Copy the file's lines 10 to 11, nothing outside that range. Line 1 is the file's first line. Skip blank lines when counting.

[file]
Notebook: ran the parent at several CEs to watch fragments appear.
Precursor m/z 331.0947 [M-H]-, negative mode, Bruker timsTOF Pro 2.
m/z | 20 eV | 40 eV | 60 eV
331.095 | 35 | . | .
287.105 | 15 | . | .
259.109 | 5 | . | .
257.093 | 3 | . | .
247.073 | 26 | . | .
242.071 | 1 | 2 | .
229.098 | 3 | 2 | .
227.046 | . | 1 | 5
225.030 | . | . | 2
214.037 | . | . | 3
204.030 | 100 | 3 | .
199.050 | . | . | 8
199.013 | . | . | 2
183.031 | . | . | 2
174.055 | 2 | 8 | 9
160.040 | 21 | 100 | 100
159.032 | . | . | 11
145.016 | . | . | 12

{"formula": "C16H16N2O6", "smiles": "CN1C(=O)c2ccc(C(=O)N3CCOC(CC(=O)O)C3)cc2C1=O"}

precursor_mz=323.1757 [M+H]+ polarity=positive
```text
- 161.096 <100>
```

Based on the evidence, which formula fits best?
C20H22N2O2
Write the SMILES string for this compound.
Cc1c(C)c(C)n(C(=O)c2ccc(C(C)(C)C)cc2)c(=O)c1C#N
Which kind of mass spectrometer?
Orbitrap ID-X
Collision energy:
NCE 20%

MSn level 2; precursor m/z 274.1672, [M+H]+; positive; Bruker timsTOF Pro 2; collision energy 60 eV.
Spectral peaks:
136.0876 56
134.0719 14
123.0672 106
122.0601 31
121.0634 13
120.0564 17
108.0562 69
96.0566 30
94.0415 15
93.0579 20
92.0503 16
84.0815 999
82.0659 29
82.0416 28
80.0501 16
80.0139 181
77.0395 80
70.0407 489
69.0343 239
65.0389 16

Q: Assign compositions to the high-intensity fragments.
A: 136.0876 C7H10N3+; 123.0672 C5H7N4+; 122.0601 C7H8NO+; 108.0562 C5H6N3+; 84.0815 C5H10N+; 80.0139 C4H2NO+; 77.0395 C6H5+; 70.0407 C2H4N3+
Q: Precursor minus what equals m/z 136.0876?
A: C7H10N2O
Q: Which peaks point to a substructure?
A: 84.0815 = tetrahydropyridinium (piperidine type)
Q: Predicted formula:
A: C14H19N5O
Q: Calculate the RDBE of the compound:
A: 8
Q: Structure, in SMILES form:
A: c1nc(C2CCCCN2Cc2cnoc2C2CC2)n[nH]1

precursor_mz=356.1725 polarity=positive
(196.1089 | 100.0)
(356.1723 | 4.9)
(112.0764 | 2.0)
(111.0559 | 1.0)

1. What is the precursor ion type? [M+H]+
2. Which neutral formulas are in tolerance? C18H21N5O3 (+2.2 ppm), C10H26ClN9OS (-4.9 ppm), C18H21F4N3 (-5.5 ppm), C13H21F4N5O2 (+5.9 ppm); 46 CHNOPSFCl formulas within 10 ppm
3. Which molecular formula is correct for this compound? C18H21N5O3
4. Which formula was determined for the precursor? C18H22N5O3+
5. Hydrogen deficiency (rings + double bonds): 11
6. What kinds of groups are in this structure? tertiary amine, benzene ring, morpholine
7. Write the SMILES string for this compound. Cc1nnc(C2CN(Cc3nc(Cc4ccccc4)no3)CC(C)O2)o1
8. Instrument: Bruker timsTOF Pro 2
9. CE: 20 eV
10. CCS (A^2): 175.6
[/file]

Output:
229.098 | 3 | 2 | .
227.046 | . | 1 | 5